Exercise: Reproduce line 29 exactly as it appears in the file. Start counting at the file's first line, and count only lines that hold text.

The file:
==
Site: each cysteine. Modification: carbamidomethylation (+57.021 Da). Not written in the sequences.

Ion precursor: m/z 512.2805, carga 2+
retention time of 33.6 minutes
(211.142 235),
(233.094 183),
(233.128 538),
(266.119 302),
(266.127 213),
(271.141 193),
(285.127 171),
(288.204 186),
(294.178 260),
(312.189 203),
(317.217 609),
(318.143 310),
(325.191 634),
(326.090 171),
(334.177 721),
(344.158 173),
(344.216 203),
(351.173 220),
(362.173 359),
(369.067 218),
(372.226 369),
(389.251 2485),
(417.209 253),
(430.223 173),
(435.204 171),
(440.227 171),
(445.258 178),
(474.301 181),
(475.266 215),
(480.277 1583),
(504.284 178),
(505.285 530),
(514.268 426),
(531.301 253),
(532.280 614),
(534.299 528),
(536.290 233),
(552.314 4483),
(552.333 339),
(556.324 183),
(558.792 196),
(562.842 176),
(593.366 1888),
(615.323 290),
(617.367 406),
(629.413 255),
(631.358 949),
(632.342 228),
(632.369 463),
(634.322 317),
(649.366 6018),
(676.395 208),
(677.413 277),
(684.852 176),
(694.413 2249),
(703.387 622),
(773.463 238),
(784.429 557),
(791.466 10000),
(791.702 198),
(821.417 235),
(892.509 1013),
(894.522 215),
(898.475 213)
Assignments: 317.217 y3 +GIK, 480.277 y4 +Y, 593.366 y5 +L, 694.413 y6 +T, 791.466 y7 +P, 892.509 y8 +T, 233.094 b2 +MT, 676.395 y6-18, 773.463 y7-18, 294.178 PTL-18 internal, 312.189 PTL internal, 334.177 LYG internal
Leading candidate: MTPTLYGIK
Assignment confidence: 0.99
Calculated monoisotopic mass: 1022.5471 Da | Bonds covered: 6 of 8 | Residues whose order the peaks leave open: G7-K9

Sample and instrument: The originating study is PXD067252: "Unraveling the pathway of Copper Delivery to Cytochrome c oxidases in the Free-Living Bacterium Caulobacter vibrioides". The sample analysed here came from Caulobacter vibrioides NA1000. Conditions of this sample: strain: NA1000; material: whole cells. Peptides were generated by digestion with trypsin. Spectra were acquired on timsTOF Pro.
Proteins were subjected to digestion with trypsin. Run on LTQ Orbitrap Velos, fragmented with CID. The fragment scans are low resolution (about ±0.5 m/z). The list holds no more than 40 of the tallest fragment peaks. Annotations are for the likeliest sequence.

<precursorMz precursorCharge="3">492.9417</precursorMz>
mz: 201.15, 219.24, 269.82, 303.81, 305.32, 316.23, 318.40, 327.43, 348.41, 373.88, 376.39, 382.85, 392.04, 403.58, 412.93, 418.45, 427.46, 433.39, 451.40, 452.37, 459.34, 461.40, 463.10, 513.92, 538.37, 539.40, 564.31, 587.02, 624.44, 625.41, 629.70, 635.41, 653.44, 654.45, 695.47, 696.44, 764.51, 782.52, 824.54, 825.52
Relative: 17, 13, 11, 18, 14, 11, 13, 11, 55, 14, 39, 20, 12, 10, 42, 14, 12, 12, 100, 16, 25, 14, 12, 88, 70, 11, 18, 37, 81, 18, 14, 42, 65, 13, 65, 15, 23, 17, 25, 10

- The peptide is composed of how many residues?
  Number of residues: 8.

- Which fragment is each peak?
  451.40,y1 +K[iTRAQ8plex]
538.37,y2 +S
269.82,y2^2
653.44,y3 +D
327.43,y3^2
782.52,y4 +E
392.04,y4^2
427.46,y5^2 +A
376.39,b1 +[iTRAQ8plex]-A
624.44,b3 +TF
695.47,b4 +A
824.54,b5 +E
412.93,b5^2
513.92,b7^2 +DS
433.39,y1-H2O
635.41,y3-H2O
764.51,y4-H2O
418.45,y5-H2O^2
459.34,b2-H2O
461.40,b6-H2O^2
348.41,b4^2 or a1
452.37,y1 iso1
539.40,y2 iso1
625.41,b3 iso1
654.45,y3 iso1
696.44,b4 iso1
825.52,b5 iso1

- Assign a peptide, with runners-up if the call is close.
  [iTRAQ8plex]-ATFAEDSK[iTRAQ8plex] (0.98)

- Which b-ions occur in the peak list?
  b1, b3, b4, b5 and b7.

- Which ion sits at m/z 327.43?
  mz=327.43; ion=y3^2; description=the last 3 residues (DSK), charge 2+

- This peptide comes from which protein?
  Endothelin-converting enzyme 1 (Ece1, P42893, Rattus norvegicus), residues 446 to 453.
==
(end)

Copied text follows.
(440.227 171),